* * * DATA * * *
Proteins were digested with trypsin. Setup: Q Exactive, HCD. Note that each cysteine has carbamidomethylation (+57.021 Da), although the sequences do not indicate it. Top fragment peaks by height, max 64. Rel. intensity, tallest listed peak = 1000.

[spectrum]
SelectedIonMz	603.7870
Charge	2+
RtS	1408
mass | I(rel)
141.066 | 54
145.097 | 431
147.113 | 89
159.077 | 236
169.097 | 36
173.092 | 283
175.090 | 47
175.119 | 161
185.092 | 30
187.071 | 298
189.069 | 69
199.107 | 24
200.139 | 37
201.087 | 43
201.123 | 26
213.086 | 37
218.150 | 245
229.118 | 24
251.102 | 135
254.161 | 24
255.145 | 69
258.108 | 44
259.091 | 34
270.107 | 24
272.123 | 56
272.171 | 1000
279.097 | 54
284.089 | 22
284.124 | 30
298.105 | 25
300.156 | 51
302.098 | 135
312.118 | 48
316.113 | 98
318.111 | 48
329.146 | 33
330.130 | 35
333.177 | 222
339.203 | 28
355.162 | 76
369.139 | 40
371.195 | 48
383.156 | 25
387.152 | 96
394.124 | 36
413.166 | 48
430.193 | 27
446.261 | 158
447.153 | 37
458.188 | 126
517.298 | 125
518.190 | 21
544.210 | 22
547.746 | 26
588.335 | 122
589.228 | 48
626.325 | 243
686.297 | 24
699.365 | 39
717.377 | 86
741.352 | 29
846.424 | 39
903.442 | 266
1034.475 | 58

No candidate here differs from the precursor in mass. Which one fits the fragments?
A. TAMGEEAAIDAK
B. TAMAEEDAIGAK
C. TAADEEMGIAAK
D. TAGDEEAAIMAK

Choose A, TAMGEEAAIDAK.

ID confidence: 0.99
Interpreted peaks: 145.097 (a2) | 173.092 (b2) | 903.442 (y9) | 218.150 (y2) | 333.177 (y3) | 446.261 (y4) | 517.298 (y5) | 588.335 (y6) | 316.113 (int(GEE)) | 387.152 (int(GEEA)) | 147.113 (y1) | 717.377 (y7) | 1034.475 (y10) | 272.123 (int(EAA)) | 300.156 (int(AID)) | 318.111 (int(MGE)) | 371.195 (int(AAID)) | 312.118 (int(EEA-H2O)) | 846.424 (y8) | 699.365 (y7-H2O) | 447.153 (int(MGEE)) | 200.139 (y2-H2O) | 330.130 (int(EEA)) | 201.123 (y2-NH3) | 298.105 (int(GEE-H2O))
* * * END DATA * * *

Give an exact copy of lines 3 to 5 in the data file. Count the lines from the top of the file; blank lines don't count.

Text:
SelectedIonMz	603.7870
Charge	2+
RtS	1408